Published: January 12, 2015 | International Consumer Electronics Show 2015
“Hollywood did it first: in the 1980s, the dream factory created the action series “Knight Rider”, featuring a speaking and – more importantly – self-driving Pontiac Firebird Trans Am named K.I.T.T. Nearly 30 years later, automated driving is no longer just another TV fantasy.“
–Dr. Dirk Hoheisel, Member| Bosch board of management.
At 2015 International CES in Las Vegas, Bosch will not only be presenting its extensive product portfolio for driver assistance functions and braking systems at the Vehicle Intelligence Marketplace. The company will also be exhibiting a true Hollywood legend: K.I.T.T. replica from the action series “Knight Rider”.
Here are some of the highlights of Bosch technologies @ CES 2015…
From predictive emergency braking to traffic jam assistance
Assisting drivers in critical traffic situations can save lives. Studies suggest that, in Germany alone, up to 72 percent of all rear-end collisions resulting in casualties could be avoided if all cars were fitted with the Bosch predictive emergency braking system. Drivers can also reach their destinations safely and with minimum stress using the Bosch traffic jam assistant. At speeds of up to 60 kilometers per hour, the assistant brakes automatically in heavy traffic, accelerates, and keeps the car in its lane.
“With driver assistance systems, Bosch expects to generate sales of one billion euros in 2016,” Hoheisel says. Assistance systems are the cornerstone for automated driving, which will become established in a gradual process. Bosch already has its sights on highly automated driving, in which drivers no longer have to constantly monitor the vehicle. “With Bosch highway pilots, cars will be driving automatically on freeways by 2020, from entrance ramp to exit ramp,” Hoheisel predicts. In the decade that follows, vehicles driving fully automated will be available, capable of handling any situations that arise.
Bosch sensors are the car’s eyes and ears
Automated driving affects every aspect of the car – powertrain, brakes, steering – and requires comprehensive systems expertise. It is based on sensors featuring radar, video, and ultrasound technology, sensors Bosch has been manufacturing by the millions for many years. “Sensors are the eyes and ears that let vehicles perceive their environment,” Hoheisel says. Powerful software and computers process the collected information and ensure that the automated vehicle can move through traffic in a way that is both safe and fuel efficient.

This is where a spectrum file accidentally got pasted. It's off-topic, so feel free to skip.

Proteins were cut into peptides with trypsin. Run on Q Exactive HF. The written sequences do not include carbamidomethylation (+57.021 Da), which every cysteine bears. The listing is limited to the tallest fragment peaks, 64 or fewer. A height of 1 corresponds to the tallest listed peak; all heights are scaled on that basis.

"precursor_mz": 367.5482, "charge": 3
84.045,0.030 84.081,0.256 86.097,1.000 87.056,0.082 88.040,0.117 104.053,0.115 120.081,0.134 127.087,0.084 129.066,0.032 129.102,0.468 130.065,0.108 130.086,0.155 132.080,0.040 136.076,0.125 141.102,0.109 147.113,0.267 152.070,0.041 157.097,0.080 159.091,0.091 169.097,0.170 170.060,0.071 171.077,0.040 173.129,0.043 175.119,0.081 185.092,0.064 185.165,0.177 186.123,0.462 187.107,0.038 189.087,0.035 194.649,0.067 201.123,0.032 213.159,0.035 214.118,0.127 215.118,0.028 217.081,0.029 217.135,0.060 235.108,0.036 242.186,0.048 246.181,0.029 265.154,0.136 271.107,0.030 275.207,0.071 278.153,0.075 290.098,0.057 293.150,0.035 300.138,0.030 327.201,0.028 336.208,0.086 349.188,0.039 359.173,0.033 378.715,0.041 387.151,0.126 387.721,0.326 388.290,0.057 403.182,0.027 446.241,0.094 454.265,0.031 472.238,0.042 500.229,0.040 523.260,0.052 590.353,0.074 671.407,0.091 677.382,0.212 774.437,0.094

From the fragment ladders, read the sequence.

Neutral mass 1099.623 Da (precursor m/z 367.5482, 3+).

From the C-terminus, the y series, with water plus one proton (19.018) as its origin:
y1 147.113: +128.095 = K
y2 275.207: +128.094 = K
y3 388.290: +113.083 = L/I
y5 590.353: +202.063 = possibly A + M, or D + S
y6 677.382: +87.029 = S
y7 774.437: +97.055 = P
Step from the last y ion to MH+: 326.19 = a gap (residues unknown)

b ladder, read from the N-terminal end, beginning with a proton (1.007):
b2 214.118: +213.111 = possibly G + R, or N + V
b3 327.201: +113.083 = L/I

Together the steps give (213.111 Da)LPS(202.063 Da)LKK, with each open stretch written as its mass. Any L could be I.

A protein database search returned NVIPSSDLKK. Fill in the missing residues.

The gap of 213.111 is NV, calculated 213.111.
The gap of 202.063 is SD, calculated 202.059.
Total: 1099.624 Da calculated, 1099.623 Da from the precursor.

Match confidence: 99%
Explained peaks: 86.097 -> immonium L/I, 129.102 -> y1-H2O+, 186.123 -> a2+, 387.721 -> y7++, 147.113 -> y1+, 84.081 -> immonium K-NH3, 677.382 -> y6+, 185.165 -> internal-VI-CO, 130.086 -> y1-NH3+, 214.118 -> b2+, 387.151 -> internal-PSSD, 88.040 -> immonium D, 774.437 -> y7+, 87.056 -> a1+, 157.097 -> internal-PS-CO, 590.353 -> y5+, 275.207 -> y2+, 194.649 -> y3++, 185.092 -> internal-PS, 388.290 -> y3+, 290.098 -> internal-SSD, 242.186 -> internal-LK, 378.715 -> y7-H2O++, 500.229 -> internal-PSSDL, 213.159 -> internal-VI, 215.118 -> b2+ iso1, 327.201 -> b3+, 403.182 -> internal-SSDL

iBooster: essential for automated driving
As vehicles gradually take over more and more driving tasks, safety-critical systems such as brakes and steering must satisfy special requirements. Should one of these components fail, a fall-back is needed to ensure maximum availability. Bosch already has such a fall-back for brakes: the iBooster, an electromechanical brake booster. Both iBooster and the ESP braking control system are designed to brake the car – independently of each other – without the driver having to intervene.
In this way, the Bosch iBooster meets an essential requirement for automated driving. The brake booster can build up brake pressure independently, three times faster than an ESP system. If the predictive brake system recognizes a dangerous situation, the vehicle stops much faster. At the same time, the iBooster can also provide the gentle braking required by the ACC adaptive cruise control, all the way down to a complete stop. Moreover, it is practically silent.
The iBooster is also a key component for hybrid and electric cars. One reason is that it does not require a vacuum, which otherwise has to be generated in a complex process by the combustion engine or a vacuum pump. Second, because in conjunction with ESP hev (designed especially for hybrid and electric vehicles), the brake booster can recover nearly all braking energy and convert it into electricity, which extends the e-vehicle’s range. Thanks to the iBooster, nearly all typical traffic delays can be used to recover maximum braking energy for the hybrid or electric vehicle’s electric motor. If the car has to brake sharply, or if the generator is unable to provide the necessary brake torque, the brake booster generates any additional brake pressure required in the conventional way, using the brake master cylinder.
Bosch has been working on automated driving since 2011 at two locations – Palo Alto, California, and Abstatt, Germany. The teams at the two locations can draw on a worldwide network of more than 5,000 Bosch engineers in the field of driver assistance systems. The motivation behind the development at Bosch is safety. Worldwide, an estimated 1.3 million traffic fatalities occur each year, and the numbers are rising. In 90 percent of cases, human error is the cause.